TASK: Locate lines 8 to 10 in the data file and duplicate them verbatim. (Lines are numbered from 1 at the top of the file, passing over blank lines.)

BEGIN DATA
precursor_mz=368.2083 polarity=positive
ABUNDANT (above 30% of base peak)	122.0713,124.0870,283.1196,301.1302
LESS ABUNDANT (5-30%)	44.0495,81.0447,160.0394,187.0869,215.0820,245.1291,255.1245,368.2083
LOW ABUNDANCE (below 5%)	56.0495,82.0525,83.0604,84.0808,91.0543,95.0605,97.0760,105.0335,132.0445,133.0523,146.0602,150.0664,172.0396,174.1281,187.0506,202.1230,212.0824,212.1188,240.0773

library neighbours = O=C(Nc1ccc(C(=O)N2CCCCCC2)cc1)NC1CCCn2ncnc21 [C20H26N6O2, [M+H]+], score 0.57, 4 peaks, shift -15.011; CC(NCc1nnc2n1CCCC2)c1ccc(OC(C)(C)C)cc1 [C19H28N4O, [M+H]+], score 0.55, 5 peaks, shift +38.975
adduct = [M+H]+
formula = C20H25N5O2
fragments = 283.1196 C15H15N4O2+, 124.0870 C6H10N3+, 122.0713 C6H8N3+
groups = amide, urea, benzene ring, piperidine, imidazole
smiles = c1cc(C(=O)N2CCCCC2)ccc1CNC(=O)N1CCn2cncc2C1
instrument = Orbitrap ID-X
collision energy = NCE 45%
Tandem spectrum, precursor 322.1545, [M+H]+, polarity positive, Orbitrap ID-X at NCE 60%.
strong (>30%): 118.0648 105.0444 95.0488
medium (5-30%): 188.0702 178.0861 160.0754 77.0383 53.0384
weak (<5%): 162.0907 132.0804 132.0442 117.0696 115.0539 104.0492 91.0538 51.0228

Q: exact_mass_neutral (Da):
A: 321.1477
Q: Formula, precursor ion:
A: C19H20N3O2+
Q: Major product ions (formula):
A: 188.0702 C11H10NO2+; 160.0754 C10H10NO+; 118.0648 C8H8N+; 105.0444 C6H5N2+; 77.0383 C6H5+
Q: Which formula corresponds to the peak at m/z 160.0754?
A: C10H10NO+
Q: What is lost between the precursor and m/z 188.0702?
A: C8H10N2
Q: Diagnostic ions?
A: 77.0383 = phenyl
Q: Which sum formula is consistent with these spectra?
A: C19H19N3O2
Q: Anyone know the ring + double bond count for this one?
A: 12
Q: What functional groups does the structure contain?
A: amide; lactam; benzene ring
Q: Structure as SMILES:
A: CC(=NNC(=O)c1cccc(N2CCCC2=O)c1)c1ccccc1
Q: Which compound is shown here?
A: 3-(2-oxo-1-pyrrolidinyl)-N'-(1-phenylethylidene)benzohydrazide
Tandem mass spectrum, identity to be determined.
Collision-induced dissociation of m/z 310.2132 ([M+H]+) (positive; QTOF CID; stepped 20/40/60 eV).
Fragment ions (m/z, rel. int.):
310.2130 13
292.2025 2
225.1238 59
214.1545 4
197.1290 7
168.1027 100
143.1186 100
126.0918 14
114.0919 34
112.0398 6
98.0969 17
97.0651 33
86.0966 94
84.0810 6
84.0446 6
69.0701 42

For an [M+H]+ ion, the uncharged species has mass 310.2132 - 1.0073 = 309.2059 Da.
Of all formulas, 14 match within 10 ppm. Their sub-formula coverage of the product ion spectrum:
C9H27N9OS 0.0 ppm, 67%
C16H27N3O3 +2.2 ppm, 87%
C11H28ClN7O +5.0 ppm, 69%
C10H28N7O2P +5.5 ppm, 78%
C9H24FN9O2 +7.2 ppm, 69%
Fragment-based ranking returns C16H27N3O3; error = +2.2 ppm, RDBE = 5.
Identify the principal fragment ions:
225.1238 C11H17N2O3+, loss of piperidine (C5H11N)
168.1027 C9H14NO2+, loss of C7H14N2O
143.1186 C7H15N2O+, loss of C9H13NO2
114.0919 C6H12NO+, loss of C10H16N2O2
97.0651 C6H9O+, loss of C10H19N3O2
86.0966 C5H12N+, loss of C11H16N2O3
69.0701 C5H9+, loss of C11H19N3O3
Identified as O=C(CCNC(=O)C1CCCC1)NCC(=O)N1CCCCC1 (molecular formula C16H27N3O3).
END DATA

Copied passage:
fragments = 283.1196 C15H15N4O2+, 124.0870 C6H10N3+, 122.0713 C6H8N3+
groups = amide, urea, benzene ring, piperidine, imidazole
smiles = c1cc(C(=O)N2CCCCC2)ccc1CNC(=O)N1CCn2cncc2C1